Students with disabilities: Students requesting classroom accommodation for disabilities must first register with the Disability Resource Center. The Dean of Students Office will provide documentation to the student who must then provide this documentation to the instructor when requesting accommodation before an exam. Please print and fill out the Accommodated Test Request (ATR) Form, and return it to the Disability Resource Center (DCR) at least one week before the first exam. The Accommodated Testing Service (ATS) at DCR will administer all exams.
Required work
 This web site serves as the syllabus for the course. Each page on the web site has a link on the menu at left. You are required to read each of these pages. The web site is detailed and any policy questions you may have should be answered here.
 You are responsible for ongoing course work, which is described on the web site: reading the text for the assigned material, attending lecture, doing the weekly homework, attending discussion section and taking the quizzes, and taking the exams
Prerequisites
Firm knowledge of the following concepts from Physics 1 and 2 and proficiency in handling them is necessary for your success in this course.
 Kinematics, force, torque, conditions for equilibrium
 Newton's three laws of dynamics, circular motion
 Work, kinetic energy, potential energy, relation of force to potential energy
 Energy and momentum conservation
 Basic electromagnetic theory, wave motion, E&M waves
In addition the material from the following mathematics topics will be used routinely.
 Algebra, trigonometry, analytic geometry
 Calculus 1, 2 and 3 (including partial derivatives and multiple derivatives)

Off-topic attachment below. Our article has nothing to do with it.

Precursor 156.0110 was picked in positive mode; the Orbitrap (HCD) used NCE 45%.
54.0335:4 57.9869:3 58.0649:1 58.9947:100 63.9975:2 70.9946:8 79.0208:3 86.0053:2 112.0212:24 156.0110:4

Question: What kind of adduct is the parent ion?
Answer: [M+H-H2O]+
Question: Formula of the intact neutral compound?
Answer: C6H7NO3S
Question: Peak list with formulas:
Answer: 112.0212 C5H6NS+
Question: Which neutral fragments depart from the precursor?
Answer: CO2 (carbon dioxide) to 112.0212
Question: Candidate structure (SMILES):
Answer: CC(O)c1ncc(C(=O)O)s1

Basic differential equations (corequisite, used mostly in QM)
Effective strategies for learning physics
From interviewing students we have found that the A to B+ students have better habits and spend more time on science courses than B and C students. In particular, they rarely miss class, do all the recommended homework problems and more, read ahead and study the material for several hours a week (not just before exams). Developing good habits at the start of the semester, before things get busy and you fall behind, will help you succeed.
A large fraction of your study time should be devoted to problem solving, which is essential to learning and cannot be replaced by mere listening and reading (think how we learn to bicycle, swim and drive). This is the reason we provide you a significant number of endofchapter questions and problems, webbased problems and quizzes.
The following strategies will help you to do well in the course:
 Keep up with the course. The best strategy for success is to stay up to date with the readings and homework. In particular, solving problems will improve your performance on exams and quizzes far better than memorizing formulas or cramming. A good rule of thumb is that you should be spending about 69 hours on the material outside of class.
 Attend lectures regularly. We cannot stress enough the importance of coming to class. Although you might not understand everything presented in lecture, you are unconsciously processing information that will serve you well later. Frequent class skipping contributes strongly to poor student performance.
 Read ahead before lecture. Even though you may not understand the chapter material, a cursory advance reading "primes" your brain to be receptive to the material when it is discussed in lecture or discussion.
 Ask questions. Your question is not stupid and is probably widely shared. We just hope that our answer isn't stupid. :)